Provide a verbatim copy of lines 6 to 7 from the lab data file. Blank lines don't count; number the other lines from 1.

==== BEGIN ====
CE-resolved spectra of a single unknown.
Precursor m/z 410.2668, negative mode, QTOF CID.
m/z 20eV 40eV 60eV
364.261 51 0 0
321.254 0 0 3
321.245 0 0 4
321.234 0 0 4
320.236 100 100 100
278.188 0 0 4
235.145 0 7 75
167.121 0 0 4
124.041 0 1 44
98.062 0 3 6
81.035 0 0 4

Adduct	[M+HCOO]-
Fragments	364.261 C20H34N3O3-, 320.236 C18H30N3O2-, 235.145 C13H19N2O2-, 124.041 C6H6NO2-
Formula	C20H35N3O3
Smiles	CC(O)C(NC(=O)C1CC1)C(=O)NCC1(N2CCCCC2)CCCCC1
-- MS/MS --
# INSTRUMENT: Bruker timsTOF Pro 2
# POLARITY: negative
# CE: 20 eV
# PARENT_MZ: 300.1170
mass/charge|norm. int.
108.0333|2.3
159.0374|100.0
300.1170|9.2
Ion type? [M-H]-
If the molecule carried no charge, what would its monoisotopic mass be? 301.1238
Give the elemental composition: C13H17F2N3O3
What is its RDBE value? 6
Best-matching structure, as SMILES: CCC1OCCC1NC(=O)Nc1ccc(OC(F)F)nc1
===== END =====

321.245 0 0 4
321.234 0 0 4